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Meta Agrees to a $90 Mn Settlement in a Privacy Lawsuit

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Facebook’s parent Meta has reportedly agreed to pay $90 million to settle a decade-old class-action lawsuit over a practice that allowed the social network to track users’ activity across the internet, even if they had logged out of the platform.

The settlement, announced on Tuesday, is one of the largest in the history of the social media company. Still, it is unlikely to impact the bottom line of the $590 billion internet giant, reports CNN.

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If approved, the agreement will also rank among the 10 largest data privacy class action settlements in the US, according to DiCello Levitt Gutzler, one of the law firms involved in bringing the case, report said.

Reaching a settlement in this case, which is more than a decade old, is in the best interest of our community and our shareholders and we’re glad to move past this issue, – Meta spokesperson Drew Pusateri was quoted as saying in a statement to CNN Business.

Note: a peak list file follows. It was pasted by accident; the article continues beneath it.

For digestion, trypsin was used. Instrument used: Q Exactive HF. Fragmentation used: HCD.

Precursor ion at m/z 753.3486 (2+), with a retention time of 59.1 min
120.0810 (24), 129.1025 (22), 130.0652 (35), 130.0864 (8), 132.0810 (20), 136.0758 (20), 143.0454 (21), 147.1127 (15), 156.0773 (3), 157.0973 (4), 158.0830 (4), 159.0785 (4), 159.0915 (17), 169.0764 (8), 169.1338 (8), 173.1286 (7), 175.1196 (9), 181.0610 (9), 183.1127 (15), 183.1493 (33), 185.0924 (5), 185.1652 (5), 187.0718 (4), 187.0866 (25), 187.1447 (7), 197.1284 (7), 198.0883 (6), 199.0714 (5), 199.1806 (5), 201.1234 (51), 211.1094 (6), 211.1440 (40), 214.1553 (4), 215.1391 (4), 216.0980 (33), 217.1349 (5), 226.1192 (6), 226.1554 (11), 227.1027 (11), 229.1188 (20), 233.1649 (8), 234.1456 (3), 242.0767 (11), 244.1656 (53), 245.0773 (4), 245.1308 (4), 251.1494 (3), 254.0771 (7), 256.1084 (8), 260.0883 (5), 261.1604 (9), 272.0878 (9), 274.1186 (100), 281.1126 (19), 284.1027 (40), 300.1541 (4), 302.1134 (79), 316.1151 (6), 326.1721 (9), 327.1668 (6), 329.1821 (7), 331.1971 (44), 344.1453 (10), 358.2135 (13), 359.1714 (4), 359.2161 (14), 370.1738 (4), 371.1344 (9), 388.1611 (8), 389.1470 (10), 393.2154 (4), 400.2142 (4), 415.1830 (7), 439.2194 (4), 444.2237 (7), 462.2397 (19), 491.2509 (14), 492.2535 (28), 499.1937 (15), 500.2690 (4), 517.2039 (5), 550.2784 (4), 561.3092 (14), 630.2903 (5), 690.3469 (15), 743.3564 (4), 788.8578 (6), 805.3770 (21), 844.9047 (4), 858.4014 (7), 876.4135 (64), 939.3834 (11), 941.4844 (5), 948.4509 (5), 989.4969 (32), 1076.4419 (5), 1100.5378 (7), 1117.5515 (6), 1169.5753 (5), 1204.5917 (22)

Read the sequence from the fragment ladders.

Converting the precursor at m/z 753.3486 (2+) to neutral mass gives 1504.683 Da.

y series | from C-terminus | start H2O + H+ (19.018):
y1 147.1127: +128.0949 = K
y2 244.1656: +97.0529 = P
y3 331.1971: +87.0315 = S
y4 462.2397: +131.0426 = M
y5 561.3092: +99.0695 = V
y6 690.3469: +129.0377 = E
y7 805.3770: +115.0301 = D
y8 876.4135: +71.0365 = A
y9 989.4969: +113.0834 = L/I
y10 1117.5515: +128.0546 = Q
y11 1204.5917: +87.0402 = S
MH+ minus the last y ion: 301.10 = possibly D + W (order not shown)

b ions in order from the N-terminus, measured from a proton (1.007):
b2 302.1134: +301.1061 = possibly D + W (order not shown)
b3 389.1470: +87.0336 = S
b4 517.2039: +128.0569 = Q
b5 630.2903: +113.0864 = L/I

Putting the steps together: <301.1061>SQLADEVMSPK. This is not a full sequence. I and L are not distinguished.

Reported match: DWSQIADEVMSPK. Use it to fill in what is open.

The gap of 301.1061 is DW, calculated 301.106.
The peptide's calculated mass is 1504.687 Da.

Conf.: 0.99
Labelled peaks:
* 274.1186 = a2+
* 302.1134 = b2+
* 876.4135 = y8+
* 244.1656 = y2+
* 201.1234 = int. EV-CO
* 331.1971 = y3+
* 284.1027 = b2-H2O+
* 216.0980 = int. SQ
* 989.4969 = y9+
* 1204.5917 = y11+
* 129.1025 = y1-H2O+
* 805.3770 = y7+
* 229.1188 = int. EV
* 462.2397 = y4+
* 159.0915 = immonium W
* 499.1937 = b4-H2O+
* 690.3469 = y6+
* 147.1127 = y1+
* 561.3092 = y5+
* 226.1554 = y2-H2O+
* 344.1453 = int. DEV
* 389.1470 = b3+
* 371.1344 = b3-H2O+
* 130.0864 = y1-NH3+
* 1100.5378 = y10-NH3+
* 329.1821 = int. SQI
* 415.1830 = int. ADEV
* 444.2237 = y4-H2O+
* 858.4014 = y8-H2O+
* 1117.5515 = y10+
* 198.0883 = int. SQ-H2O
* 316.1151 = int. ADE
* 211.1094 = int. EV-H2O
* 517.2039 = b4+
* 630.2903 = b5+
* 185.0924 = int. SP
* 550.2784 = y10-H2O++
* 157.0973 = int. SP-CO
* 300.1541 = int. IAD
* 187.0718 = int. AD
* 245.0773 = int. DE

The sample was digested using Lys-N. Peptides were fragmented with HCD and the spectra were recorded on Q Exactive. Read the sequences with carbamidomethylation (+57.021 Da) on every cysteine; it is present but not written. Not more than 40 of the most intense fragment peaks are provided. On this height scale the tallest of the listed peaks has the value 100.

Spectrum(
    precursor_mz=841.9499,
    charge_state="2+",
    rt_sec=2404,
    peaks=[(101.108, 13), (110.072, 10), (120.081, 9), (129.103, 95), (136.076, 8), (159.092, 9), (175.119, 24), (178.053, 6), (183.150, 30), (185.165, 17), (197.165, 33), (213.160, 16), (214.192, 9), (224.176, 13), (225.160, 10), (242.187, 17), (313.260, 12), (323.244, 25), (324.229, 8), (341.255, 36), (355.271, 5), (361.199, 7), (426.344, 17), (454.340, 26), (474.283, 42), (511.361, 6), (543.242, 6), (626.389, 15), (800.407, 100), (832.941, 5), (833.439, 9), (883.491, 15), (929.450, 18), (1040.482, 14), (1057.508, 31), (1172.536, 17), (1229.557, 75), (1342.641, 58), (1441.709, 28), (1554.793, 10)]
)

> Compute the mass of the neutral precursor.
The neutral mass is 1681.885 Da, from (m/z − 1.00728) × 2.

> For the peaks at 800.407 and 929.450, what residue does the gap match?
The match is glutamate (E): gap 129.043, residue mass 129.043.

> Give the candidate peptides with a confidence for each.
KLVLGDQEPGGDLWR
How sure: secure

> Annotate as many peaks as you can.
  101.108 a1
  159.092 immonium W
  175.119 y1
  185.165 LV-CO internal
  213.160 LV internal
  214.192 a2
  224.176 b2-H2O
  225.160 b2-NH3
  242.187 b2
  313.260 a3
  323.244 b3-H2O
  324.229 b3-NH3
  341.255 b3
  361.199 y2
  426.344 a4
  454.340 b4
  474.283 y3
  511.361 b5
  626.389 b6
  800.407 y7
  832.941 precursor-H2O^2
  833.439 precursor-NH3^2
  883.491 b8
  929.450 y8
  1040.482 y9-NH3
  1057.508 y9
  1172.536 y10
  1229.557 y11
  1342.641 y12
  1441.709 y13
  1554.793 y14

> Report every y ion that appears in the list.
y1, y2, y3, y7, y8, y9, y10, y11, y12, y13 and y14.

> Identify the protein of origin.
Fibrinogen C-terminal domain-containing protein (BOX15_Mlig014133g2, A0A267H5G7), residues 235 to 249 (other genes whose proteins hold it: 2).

The company has denied any wrongdoing as part of the deal.

The case, filed in 2012, dates back to a 2010 update by Facebook called “Open Graph,” which was designed to give users’ friends a closer look at their activity and interests across the internet.

As part of the update, the company launched a “Like” button plug-in on sites across the internet, which users could hit to highlight their interests to their Facebook networks.

The “Like” button plug-in also allowed Facebook to gather data, using cookies, about users’ activity on that site — including, for example, what sites they visit, items they viewed or purchased, and communications they had with that site — regardless of whether the user actually used the button or even knew it was there, according to court documents.

To alleviate privacy concerns, the company said at the time that it would not collect user-identifying cookies about a user’s activity on partner websites while they were logged out of Facebook.

However, researchers found that Facebook continued to collect some identifying cookies on users’ internet activity even after they logged out of the platform, contrary to its promise, the report said.

After the issue was publicized in 2011, Facebook initially defended the practice but later issued a fix and clarified its policies. The class members in the case accused the company of breach of contract.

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